single frame: Mourning dove in our flower box

Mourning dove in our flower box

Mourning dove in our flower box
Nikon Df, 70.0-300.0mm f/4.0-5.6G AF Nikkor
2022

The flower boxes on the deck railing looked terrible as spring began, as last year’s dead annuals were still in them. But then one plant in particular came back in each box anyway.

We were surprised and amused one morning to find a mourning dove sitting in the middle of that plant in the middle box. When she was still there when we came home from work, we figured she was nesting.

She was. We inadvertently frightened her off one morning, so we went out to find two little eggs where her body had parted the plant.

She sat vigilantly for days and days. Weeks. Might have been a month; I wasn’t paying enough attention to time. But then one evening we noticed a second mourning dove perched on the box’s edge. Mama bird shortly flew off, and the other bird — we assume it was papa — made his way onto the nest.

Margaret researched mourning doves and learned that they are monogomous and cooperate in the incubating and raising of their young. Sure enough, when the eggs hatched both mom and dad were involved in care and feeding. One afternoon we were fortunate to watch the hatchlings greedily eating from one of their parents’ mouth.

Margaret also learned that mourning doves can have as many as six broods in a season. They are prolific, but they are also frequent prey. They have to reproduce frequently to keep from dying off!

After the first brood flew the nest, we had a few days without our birds and we thought we were done. But then we found one of the young from the original brood (we think) on the nest! This is when things started getting confusing. We also saw the original mama and papa on the nest. There must be more eggs. But is raising young truly a multi-generation affair?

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Comments

10 responses to “single frame: Mourning dove in our flower box”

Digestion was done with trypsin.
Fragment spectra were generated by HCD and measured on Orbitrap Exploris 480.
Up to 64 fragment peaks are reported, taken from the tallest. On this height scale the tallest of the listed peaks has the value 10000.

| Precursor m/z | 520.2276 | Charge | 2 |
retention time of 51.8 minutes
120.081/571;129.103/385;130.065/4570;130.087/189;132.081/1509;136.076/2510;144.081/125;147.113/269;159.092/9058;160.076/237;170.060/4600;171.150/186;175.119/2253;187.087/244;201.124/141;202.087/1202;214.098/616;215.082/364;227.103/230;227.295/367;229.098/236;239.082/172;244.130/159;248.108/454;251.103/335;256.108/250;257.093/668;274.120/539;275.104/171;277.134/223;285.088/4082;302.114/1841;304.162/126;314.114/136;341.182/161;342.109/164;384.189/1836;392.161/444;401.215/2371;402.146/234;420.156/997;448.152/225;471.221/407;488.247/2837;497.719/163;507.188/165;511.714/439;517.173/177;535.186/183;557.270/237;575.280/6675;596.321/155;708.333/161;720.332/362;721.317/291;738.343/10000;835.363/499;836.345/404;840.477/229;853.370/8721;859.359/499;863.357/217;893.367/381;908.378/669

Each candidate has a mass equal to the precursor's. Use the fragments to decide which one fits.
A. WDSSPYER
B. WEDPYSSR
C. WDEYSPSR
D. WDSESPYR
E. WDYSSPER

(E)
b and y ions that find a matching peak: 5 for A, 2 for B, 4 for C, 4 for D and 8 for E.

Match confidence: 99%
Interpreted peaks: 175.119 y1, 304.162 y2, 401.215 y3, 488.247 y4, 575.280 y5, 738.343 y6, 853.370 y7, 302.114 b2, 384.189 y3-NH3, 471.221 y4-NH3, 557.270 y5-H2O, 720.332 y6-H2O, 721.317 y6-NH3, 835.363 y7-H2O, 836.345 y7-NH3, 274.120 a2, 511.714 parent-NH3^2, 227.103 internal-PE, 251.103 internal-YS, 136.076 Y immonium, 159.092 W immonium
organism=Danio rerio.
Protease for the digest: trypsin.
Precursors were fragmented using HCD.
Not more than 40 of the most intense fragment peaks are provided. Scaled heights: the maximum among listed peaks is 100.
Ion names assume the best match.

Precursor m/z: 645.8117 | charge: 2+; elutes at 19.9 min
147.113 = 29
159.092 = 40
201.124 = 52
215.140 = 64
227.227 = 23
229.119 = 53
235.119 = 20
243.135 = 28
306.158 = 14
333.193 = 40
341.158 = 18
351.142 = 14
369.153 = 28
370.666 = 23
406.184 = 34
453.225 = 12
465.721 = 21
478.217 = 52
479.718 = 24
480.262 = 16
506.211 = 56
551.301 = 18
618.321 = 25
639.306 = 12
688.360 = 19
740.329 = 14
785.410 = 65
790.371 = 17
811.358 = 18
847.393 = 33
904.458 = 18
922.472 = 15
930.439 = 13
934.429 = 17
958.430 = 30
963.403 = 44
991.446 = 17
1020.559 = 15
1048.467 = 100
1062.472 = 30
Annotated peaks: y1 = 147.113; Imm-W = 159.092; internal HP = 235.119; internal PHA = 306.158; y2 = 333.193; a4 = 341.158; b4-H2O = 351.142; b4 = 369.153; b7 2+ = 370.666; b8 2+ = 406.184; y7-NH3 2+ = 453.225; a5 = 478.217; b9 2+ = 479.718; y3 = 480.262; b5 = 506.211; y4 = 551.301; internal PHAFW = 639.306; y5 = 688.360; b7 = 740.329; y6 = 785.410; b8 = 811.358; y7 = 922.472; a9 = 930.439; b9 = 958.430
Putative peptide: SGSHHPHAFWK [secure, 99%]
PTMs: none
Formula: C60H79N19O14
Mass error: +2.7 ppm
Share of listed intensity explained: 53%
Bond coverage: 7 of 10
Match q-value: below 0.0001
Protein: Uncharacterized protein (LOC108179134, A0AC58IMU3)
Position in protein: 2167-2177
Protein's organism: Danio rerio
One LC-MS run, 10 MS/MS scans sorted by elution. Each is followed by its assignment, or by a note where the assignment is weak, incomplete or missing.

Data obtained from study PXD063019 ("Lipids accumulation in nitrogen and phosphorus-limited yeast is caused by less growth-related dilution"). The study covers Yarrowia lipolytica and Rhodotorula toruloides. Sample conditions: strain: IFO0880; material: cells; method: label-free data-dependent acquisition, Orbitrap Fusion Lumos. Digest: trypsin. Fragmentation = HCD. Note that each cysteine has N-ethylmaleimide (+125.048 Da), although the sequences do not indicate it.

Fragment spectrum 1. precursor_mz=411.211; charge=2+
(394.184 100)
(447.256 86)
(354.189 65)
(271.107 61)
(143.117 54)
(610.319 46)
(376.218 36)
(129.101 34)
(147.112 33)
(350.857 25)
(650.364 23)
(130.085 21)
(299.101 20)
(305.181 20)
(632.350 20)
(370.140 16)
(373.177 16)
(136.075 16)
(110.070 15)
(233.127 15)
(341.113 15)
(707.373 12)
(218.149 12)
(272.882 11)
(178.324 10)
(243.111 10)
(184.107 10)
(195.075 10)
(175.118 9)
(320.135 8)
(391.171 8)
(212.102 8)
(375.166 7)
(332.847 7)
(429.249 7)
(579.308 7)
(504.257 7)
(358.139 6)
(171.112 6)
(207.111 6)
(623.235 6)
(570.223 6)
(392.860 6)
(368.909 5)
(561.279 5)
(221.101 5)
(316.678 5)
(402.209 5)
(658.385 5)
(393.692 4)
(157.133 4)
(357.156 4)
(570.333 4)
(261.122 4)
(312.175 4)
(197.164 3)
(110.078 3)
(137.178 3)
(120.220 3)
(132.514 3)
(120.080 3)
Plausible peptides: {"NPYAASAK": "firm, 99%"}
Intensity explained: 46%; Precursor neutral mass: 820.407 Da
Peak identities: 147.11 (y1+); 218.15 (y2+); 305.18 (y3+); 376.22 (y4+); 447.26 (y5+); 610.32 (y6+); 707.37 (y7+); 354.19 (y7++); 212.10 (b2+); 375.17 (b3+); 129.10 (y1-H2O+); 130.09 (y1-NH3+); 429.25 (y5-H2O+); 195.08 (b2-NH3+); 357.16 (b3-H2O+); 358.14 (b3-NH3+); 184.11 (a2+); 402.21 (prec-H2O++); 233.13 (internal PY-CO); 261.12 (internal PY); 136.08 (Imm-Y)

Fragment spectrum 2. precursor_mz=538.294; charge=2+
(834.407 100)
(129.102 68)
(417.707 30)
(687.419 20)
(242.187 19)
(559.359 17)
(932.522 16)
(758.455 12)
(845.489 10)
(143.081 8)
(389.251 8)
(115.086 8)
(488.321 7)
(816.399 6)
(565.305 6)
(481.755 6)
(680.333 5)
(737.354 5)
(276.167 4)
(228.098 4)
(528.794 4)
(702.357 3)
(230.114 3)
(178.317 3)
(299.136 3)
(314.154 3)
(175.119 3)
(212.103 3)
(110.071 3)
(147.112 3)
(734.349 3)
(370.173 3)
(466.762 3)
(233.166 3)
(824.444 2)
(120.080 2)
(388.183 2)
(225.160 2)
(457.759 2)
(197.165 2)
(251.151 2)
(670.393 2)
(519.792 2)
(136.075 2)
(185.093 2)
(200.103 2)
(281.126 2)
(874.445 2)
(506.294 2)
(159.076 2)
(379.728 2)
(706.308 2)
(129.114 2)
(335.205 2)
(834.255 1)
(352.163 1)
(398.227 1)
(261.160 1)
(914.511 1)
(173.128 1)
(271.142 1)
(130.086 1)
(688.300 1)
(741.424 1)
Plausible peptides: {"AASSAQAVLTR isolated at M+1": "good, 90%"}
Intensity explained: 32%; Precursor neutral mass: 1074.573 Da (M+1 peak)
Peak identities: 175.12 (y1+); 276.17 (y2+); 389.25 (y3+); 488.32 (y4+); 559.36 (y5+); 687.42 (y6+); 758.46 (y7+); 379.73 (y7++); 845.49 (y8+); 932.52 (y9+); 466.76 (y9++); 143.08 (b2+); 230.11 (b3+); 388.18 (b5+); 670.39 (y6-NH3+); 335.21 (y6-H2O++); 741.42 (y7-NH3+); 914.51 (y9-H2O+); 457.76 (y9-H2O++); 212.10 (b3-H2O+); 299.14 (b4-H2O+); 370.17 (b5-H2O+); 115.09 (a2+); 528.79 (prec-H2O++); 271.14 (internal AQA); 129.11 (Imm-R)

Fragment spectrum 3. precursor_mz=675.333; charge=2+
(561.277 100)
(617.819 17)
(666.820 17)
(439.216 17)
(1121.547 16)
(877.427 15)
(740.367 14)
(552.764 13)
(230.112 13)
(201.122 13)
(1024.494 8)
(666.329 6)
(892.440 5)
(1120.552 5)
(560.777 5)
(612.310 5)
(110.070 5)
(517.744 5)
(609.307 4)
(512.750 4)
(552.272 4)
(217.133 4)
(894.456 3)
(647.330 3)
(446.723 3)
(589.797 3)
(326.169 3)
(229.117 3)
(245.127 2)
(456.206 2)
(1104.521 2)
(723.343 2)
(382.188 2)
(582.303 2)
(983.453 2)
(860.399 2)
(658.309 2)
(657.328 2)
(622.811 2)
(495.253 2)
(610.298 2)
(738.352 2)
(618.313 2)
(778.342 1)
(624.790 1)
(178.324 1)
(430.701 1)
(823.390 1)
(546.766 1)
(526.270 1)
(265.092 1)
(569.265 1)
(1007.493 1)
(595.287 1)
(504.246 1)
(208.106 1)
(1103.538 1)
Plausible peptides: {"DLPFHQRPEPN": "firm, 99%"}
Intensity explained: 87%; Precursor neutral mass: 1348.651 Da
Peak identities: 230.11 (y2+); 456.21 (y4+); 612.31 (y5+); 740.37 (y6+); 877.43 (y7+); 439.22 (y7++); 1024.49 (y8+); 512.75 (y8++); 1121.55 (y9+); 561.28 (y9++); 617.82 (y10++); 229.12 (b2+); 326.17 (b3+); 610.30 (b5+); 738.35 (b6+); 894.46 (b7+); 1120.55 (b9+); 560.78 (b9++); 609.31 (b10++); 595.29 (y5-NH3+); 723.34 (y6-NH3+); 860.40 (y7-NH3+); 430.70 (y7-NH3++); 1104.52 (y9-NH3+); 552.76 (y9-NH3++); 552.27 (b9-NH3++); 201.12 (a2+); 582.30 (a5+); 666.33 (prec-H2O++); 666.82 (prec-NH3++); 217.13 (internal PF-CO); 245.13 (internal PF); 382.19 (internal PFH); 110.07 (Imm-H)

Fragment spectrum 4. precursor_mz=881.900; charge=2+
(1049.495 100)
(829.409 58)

1. Greg Clawson Avatar
    Greg Clawson

    Cool photo Jim! My wife and I feed the birds, but I don’t have much luck photographing them. Maybe I “need” a Nikon 600mm f4 lens, oh $12k Plus, probably not.

    1. Jim Grey Avatar

      A lens that costs twelve thousand dollars???!?!??!!! yikes.

  2. Kodachromeguy Avatar

    What an adorable little bird. Well done.

    As for Mr. Greg above, he definitely does need that 600mm ƒ/4 lens. Go for it. What are the downsides?

    1. Jim Grey Avatar

      I recently made another shot of one of the adult mourning doves feeding two babies. I’ll share that one on here in time.

      I simply cannot imagine spending 12 large on a lens. My car didn’t cost that much!

      1. Greg Clawson Avatar
        Greg Clawson

        Jim, my car didn’t cost $12k either. 🤑

  3. Kurt Ingham Avatar

    So cool! btw many
    of those big bucks lenses are rentals

    1. Jim Grey Avatar

      If you use such a lens only occasionally, rental makes a lot of sense.

  4. Jerome Avatar

    Nice shot! This spring we had four families take up residence: 2 sets of house finches, a pair of doves and a pair of robins.

    The doves loved the safflower seeds and would come a sit for long periods after eating before the eggs came. I intended to post images, but woes got in the way.

    1. Jim Grey Avatar

      Sounds like you’re getting a lot of enjoyment from the birds this season!

  5. Rick Bell Avatar
    Rick Bell

    What beautiful gifts our Creator gave us!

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